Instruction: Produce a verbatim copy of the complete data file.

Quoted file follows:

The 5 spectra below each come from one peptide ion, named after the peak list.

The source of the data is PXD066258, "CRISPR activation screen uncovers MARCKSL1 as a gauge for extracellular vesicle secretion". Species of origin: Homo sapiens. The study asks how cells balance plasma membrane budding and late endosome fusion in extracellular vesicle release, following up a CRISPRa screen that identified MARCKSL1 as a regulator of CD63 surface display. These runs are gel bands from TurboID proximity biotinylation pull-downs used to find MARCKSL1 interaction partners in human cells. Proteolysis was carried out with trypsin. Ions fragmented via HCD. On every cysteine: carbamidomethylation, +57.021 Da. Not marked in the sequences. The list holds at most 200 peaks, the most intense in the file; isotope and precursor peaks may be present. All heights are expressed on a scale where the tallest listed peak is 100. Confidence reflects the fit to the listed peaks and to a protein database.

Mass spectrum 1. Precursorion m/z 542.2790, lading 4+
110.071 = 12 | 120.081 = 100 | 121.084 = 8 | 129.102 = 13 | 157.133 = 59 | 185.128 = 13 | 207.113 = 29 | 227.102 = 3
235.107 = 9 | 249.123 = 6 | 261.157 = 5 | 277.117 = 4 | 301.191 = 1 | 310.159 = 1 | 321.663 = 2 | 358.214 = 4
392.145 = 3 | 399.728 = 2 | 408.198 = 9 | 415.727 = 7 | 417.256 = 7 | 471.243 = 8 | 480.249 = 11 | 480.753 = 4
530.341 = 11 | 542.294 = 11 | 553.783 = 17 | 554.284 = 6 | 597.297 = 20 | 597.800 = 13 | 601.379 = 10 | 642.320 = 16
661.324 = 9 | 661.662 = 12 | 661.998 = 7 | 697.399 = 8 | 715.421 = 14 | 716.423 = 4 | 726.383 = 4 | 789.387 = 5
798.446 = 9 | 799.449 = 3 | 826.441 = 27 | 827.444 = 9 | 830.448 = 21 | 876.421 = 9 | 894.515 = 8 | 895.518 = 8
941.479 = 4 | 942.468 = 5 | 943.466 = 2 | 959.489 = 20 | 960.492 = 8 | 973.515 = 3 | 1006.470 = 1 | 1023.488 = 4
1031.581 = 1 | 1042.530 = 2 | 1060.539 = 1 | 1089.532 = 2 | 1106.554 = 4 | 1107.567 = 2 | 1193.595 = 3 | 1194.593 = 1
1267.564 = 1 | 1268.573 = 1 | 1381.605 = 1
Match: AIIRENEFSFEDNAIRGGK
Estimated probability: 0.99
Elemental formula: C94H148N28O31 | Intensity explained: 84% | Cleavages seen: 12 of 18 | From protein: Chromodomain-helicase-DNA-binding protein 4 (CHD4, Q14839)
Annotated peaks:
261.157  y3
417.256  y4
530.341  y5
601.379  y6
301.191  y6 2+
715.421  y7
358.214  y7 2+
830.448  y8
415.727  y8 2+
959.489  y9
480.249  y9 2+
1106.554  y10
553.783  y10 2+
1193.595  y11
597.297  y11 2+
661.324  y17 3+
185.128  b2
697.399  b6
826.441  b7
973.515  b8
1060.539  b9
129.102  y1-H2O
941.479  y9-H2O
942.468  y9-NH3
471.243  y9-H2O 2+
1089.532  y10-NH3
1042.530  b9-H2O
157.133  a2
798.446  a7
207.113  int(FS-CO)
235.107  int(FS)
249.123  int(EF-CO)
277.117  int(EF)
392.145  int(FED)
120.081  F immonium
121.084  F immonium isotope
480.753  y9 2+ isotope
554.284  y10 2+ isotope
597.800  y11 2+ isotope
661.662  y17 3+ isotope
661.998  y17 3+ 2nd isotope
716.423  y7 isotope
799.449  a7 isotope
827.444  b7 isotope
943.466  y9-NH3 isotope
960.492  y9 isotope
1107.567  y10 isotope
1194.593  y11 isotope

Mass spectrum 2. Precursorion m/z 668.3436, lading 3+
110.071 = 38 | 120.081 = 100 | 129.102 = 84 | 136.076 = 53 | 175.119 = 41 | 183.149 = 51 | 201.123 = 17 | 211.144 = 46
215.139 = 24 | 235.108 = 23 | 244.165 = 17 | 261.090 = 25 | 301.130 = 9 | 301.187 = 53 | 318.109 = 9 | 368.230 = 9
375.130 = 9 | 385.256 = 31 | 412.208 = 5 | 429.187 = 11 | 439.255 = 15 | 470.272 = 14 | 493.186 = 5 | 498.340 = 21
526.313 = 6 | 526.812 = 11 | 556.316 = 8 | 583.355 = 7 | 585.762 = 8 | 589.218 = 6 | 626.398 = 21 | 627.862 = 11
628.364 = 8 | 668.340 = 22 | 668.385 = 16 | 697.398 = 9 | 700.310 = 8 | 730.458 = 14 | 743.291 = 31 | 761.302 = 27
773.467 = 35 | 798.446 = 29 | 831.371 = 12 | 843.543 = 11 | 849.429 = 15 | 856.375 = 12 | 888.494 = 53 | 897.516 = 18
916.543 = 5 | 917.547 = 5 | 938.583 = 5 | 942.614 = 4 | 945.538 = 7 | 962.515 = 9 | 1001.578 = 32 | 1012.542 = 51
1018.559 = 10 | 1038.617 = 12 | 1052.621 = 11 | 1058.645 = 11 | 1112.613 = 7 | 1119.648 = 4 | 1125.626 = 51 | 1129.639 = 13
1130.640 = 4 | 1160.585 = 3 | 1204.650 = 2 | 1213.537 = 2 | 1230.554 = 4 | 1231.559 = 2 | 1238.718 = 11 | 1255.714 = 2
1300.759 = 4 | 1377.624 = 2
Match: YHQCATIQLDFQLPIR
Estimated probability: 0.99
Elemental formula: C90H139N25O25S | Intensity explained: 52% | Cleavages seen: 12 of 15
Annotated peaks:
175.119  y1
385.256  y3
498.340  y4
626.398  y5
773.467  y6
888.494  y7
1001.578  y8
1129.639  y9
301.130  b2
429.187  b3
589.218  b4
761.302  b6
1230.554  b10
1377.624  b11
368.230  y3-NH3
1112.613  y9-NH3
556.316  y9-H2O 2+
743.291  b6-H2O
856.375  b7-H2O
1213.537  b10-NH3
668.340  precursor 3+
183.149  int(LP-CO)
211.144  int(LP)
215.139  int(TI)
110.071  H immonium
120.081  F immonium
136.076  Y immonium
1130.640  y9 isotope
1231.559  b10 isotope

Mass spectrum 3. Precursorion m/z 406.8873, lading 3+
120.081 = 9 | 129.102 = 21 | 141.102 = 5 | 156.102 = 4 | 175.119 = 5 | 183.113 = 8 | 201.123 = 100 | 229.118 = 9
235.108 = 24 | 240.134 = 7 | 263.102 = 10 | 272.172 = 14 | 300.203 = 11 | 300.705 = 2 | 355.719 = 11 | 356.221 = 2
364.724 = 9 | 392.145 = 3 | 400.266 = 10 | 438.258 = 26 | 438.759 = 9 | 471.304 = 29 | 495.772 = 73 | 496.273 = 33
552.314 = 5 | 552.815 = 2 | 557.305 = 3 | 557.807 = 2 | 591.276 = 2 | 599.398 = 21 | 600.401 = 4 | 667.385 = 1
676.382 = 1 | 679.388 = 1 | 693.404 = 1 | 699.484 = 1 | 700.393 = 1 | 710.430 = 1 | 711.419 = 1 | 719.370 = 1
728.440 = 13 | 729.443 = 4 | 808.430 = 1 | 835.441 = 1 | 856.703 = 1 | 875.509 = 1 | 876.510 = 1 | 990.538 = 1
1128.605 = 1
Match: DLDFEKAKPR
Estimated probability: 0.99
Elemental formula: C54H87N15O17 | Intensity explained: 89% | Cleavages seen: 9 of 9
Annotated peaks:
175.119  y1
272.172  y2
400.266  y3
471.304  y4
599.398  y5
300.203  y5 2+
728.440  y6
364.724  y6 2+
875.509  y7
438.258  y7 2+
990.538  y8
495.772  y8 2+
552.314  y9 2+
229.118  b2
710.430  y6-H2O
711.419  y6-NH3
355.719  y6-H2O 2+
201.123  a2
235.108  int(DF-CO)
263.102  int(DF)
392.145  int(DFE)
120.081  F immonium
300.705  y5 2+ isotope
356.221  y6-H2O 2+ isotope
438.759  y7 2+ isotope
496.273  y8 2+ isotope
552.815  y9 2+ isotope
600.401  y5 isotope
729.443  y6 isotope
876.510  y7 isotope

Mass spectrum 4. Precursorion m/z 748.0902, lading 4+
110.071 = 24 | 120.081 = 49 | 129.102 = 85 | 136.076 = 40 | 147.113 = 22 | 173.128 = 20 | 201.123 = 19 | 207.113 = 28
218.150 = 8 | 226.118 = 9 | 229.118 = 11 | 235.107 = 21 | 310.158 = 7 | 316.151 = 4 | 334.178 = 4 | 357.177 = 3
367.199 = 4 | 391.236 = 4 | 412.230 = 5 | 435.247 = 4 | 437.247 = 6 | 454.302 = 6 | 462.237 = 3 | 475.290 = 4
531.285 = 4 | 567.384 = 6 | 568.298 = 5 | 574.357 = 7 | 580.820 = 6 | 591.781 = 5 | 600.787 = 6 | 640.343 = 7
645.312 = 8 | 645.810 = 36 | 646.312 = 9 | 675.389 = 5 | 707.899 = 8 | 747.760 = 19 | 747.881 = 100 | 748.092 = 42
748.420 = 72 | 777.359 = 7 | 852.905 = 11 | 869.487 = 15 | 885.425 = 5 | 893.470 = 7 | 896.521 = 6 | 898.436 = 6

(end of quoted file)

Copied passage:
The 5 spectra below each come from one peptide ion, named after the peak list.

The source of the data is PXD066258, "CRISPR activation screen uncovers MARCKSL1 as a gauge for extracellular vesicle secretion". Species of origin: Homo sapiens. The study asks how cells balance plasma membrane budding and late endosome fusion in extracellular vesicle release, following up a CRISPRa screen that identified MARCKSL1 as a regulator of CD63 surface display. These runs are gel bands from TurboID proximity biotinylation pull-downs used to find MARCKSL1 interaction partners in human cells. Proteolysis was carried out with trypsin. Ions fragmented via HCD. On every cysteine: carbamidomethylation, +57.021 Da. Not marked in the sequences. The list holds at most 200 peaks, the most intense in the file; isotope and precursor peaks may be present. All heights are expressed on a scale where the tallest listed peak is 100. Confidence reflects the fit to the listed peaks and to a protein database.

Mass spectrum 1. Precursorion m/z 542.2790, lading 4+
110.071 = 12 | 120.081 = 100 | 121.084 = 8 | 129.102 = 13 | 157.133 = 59 | 185.128 = 13 | 207.113 = 29 | 227.102 = 3
235.107 = 9 | 249.123 = 6 | 261.157 = 5 | 277.117 = 4 | 301.191 = 1 | 310.159 = 1 | 321.663 = 2 | 358.214 = 4
392.145 = 3 | 399.728 = 2 | 408.198 = 9 | 415.727 = 7 | 417.256 = 7 | 471.243 = 8 | 480.249 = 11 | 480.753 = 4
530.341 = 11 | 542.294 = 11 | 553.783 = 17 | 554.284 = 6 | 597.297 = 20 | 597.800 = 13 | 601.379 = 10 | 642.320 = 16
661.324 = 9 | 661.662 = 12 | 661.998 = 7 | 697.399 = 8 | 715.421 = 14 | 716.423 = 4 | 726.383 = 4 | 789.387 = 5
798.446 = 9 | 799.449 = 3 | 826.441 = 27 | 827.444 = 9 | 830.448 = 21 | 876.421 = 9 | 894.515 = 8 | 895.518 = 8
941.479 = 4 | 942.468 = 5 | 943.466 = 2 | 959.489 = 20 | 960.492 = 8 | 973.515 = 3 | 1006.470 = 1 | 1023.488 = 4
1031.581 = 1 | 1042.530 = 2 | 1060.539 = 1 | 1089.532 = 2 | 1106.554 = 4 | 1107.567 = 2 | 1193.595 = 3 | 1194.593 = 1
1267.564 = 1 | 1268.573 = 1 | 1381.605 = 1
Match: AIIRENEFSFEDNAIRGGK
Estimated probability: 0.99
Elemental formula: C94H148N28O31 | Intensity explained: 84% | Cleavages seen: 12 of 18 | From protein: Chromodomain-helicase-DNA-binding protein 4 (CHD4, Q14839)
Annotated peaks:
261.157  y3
417.256  y4
530.341  y5
601.379  y6
301.191  y6 2+
715.421  y7
358.214  y7 2+
830.448  y8
415.727  y8 2+
959.489  y9
480.249  y9 2+
1106.554  y10
553.783  y10 2+
1193.595  y11
597.297  y11 2+
661.324  y17 3+
185.128  b2
697.399  b6
826.441  b7
973.515  b8
1060.539  b9
129.102  y1-H2O
941.479  y9-H2O
942.468  y9-NH3
471.243  y9-H2O 2+
1089.532  y10-NH3
1042.530  b9-H2O
157.133  a2
798.446  a7
207.113  int(FS-CO)
235.107  int(FS)
249.123  int(EF-CO)
277.117  int(EF)
392.145  int(FED)
120.081  F immonium
121.084  F immonium isotope
480.753  y9 2+ isotope
554.284  y10 2+ isotope
597.800  y11 2+ isotope
661.662  y17 3+ isotope
661.998  y17 3+ 2nd isotope
716.423  y7 isotope
799.449  a7 isotope
827.444  b7 isotope
943.466  y9-NH3 isotope
960.492  y9 isotope
1107.567  y10 isotope
1194.593  y11 isotope

Mass spectrum 2. Precursorion m/z 668.3436, lading 3+
110.071 = 38 | 120.081 = 100 | 129.102 = 84 | 136.076 = 53 | 175.119 = 41 | 183.149 = 51 | 201.123 = 17 | 211.144 = 46
215.139 = 24 | 235.108 = 23 | 244.165 = 17 | 261.090 = 25 | 301.130 = 9 | 301.187 = 53 | 318.109 = 9 | 368.230 = 9
375.130 = 9 | 385.256 = 31 | 412.208 = 5 | 429.187 = 11 | 439.255 = 15 | 470.272 = 14 | 493.186 = 5 | 498.340 = 21
526.313 = 6 | 526.812 = 11 | 556.316 = 8 | 583.355 = 7 | 585.762 = 8 | 589.218 = 6 | 626.398 = 21 | 627.862 = 11
628.364 = 8 | 668.340 = 22 | 668.385 = 16 | 697.398 = 9 | 700.310 = 8 | 730.458 = 14 | 743.291 = 31 | 761.302 = 27
773.467 = 35 | 798.446 = 29 | 831.371 = 12 | 843.543 = 11 | 849.429 = 15 | 856.375 = 12 | 888.494 = 53 | 897.516 = 18
916.543 = 5 | 917.547 = 5 | 938.583 = 5 | 942.614 = 4 | 945.538 = 7 | 962.515 = 9 | 1001.578 = 32 | 1012.542 = 51
1018.559 = 10 | 1038.617 = 12 | 1052.621 = 11 | 1058.645 = 11 | 1112.613 = 7 | 1119.648 = 4 | 1125.626 = 51 | 1129.639 = 13
1130.640 = 4 | 1160.585 = 3 | 1204.650 = 2 | 1213.537 = 2 | 1230.554 = 4 | 1231.559 = 2 | 1238.718 = 11 | 1255.714 = 2
1300.759 = 4 | 1377.624 = 2
Match: YHQCATIQLDFQLPIR
Estimated probability: 0.99
Elemental formula: C90H139N25O25S | Intensity explained: 52% | Cleavages seen: 12 of 15
Annotated peaks:
175.119  y1
385.256  y3
498.340  y4
626.398  y5
773.467  y6
888.494  y7
1001.578  y8
1129.639  y9
301.130  b2
429.187  b3
589.218  b4
761.302  b6
1230.554  b10
1377.624  b11
368.230  y3-NH3
1112.613  y9-NH3
556.316  y9-H2O 2+
743.291  b6-H2O
856.375  b7-H2O
1213.537  b10-NH3
668.340  precursor 3+
183.149  int(LP-CO)
211.144  int(LP)
215.139  int(TI)
110.071  H immonium
120.081  F immonium
136.076  Y immonium
1130.640  y9 isotope
1231.559  b10 isotope

Mass spectrum 3. Precursorion m/z 406.8873, lading 3+
120.081 = 9 | 129.102 = 21 | 141.102 = 5 | 156.102 = 4 | 175.119 = 5 | 183.113 = 8 | 201.123 = 100 | 229.118 = 9
235.108 = 24 | 240.134 = 7 | 263.102 = 10 | 272.172 = 14 | 300.203 = 11 | 300.705 = 2 | 355.719 = 11 | 356.221 = 2
364.724 = 9 | 392.145 = 3 | 400.266 = 10 | 438.258 = 26 | 438.759 = 9 | 471.304 = 29 | 495.772 = 73 | 496.273 = 33
552.314 = 5 | 552.815 = 2 | 557.305 = 3 | 557.807 = 2 | 591.276 = 2 | 599.398 = 21 | 600.401 = 4 | 667.385 = 1
676.382 = 1 | 679.388 = 1 | 693.404 = 1 | 699.484 = 1 | 700.393 = 1 | 710.430 = 1 | 711.419 = 1 | 719.370 = 1
728.440 = 13 | 729.443 = 4 | 808.430 = 1 | 835.441 = 1 | 856.703 = 1 | 875.509 = 1 | 876.510 = 1 | 990.538 = 1
1128.605 = 1
Match: DLDFEKAKPR
Estimated probability: 0.99
Elemental formula: C54H87N15O17 | Intensity explained: 89% | Cleavages seen: 9 of 9
Annotated peaks:
175.119  y1
272.172  y2
400.266  y3
471.304  y4
599.398  y5
300.203  y5 2+
728.440  y6
364.724  y6 2+
875.509  y7
438.258  y7 2+
990.538  y8
495.772  y8 2+
552.314  y9 2+
229.118  b2
710.430  y6-H2O
711.419  y6-NH3
355.719  y6-H2O 2+
201.123  a2
235.108  int(DF-CO)
263.102  int(DF)
392.145  int(DFE)
120.081  F immonium
300.705  y5 2+ isotope
356.221  y6-H2O 2+ isotope
438.759  y7 2+ isotope
496.273  y8 2+ isotope
552.815  y9 2+ isotope
600.401  y5 isotope
729.443  y6 isotope
876.510  y7 isotope

Mass spectrum 4. Precursorion m/z 748.0902, lading 4+
110.071 = 24 | 120.081 = 49 | 129.102 = 85 | 136.076 = 40 | 147.113 = 22 | 173.128 = 20 | 201.123 = 19 | 207.113 = 28
218.150 = 8 | 226.118 = 9 | 229.118 = 11 | 235.107 = 21 | 310.158 = 7 | 316.151 = 4 | 334.178 = 4 | 357.177 = 3
367.199 = 4 | 391.236 = 4 | 412.230 = 5 | 435.247 = 4 | 437.247 = 6 | 454.302 = 6 | 462.237 = 3 | 475.290 = 4
531.285 = 4 | 567.384 = 6 | 568.298 = 5 | 574.357 = 7 | 580.820 = 6 | 591.781 = 5 | 600.787 = 6 | 640.343 = 7
645.312 = 8 | 645.810 = 36 | 646.312 = 9 | 675.389 = 5 | 707.899 = 8 | 747.760 = 19 | 747.881 = 100 | 748.092 = 42
748.420 = 72 | 777.359 = 7 | 852.905 = 11 | 869.487 = 15 | 885.425 = 5 | 893.470 = 7 | 896.521 = 6 | 898.436 = 6